Wednesday, September 02, 2009

Newspaper Ad Revenue Plummets Nearly 50% in 9 Years

Newspaper ad revenue has dropped from a high of $48.7 billion in 2000 to $34.7 billion in 2008. The news for the first half of 2009 is even worse--nearly doubling the decline of the first two quarters of 2008.

Advertising revenue is down about 30% in the first two quarters of 2009. If a similar drop continues in the last two quarters of 2009 (which happened in 2006, 2007 and 2008), the 2009 ad total could drop to $25 billion. That would be just shy of a 50% drop in ad revenue between 2000 and 2009. Factoring in inflation could bring the 2009 actual ad revenue value down to only 42% of ad revenue received in 2000.

Significant drops in subscribers (the Oregonian lost 11% of its subscribers this last year), the recession, and a host of new media advertising venues (like company web sites) is bad news for newspaper ad income.

New media is faster, easier and cheaper for the reader to access. The same story often appears a day or two later in the local newspaper and as such is at best redundant if not actually superseded by newer reports.

New media also gives access to original sources (especially official reports) as well as a host of secondary sources. That means that readers are able to fact check journalists and spot bias or incompetence. Unfortunately, both have become much too common in newspaper reporting.

The pluses of new media combined with the flaws in current newspaper reporting leave a reading public not much interested in subscribing to newspapers and advertisers paying significantly less to newspapers for access to their diminishing reader base.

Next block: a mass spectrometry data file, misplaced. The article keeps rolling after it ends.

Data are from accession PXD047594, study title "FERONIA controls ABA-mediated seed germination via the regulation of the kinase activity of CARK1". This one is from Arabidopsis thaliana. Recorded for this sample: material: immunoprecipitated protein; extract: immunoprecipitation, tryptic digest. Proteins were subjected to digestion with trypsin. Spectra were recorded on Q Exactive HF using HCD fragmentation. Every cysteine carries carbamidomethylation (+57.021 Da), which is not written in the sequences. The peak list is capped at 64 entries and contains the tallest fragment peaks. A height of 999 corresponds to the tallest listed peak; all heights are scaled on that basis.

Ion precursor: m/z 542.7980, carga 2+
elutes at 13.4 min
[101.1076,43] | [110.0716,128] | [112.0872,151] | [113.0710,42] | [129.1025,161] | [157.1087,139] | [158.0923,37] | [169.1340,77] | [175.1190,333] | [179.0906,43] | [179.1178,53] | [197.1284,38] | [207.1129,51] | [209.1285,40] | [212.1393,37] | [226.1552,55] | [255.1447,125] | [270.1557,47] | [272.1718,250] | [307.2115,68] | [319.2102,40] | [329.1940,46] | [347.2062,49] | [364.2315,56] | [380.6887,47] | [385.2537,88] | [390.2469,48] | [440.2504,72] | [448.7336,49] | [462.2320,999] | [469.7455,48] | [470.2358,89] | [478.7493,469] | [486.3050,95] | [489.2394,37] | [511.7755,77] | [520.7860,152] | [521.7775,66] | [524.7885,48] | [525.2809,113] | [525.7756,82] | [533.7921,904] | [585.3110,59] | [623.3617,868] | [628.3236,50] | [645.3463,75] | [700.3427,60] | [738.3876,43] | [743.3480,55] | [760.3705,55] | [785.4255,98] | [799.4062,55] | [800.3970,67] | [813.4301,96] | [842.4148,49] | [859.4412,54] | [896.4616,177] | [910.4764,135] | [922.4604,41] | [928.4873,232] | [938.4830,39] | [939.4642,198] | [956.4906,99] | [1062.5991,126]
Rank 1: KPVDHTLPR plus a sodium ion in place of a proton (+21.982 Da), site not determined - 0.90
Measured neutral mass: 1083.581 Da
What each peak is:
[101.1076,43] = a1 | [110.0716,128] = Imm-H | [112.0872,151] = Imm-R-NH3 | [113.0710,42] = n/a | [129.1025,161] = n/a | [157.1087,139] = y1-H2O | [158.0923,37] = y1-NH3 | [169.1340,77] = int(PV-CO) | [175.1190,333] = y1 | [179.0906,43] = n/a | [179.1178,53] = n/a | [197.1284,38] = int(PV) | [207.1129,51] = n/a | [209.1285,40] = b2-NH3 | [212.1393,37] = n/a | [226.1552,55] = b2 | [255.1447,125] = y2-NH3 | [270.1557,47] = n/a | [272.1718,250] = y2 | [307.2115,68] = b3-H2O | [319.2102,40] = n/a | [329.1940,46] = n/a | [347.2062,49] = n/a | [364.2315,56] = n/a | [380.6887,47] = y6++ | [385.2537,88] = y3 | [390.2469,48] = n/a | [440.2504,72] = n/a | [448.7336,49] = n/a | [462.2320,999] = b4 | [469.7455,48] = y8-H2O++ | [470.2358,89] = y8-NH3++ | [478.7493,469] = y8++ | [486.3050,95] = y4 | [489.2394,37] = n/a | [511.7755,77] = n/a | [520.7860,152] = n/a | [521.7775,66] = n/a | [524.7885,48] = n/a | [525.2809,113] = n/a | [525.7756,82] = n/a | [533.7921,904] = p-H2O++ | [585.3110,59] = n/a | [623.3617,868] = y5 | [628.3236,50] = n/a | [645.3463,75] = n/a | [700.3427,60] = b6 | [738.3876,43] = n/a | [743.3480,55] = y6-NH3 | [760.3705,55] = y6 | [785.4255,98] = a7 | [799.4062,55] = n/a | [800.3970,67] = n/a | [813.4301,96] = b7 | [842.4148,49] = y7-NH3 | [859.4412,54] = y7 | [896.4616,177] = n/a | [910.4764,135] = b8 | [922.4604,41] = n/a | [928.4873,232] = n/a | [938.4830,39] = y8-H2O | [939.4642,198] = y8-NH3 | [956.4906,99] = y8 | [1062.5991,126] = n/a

McClatchy Watch has two excellent postings and links (here and here) on the importance of the drop in ad revenue to newspapers.


OregonGuy said...

I would love to read the Oregonian on a daily basis. But, when they made the change to conform their editorial direction to conforming to the progressive agenda, away from simple reportage, that became impossible.

Those few times that I spend with the O tend to reinforce this brutal fact; there is a lack of education that cripples their reporters' ability to do their jobs effectively. One would hope that someone reporting on statistics or the economy could reflect that education through their work.

Unfortunately, that doesn't occur.

Too much of what passes for reporting is pushing a press release.

You can't blame the J-school guys and gals who never learned the math. They were told they'd never need it. And so far, as exemplified by teh "O", that prognostication has been proven true.

Hire a management team that has the skills to accurately report on the phenomena they observe, heck, I'd re-subscribe in a minute.

T. D. said...


I feel the same as you. One of the pleasures of life used to be reading the newspaper. But, when you can't trust the reporting to be accurate or complete or the account to not have underlying spin, there's not much enjoyment in constantly having to question content. Not to mention wondering why they never seem to ask obvious questions about even big issues let alone common issues (e.g., why Oregon is in the top five in unemployment and what can be done about that).

Thanks for the comment.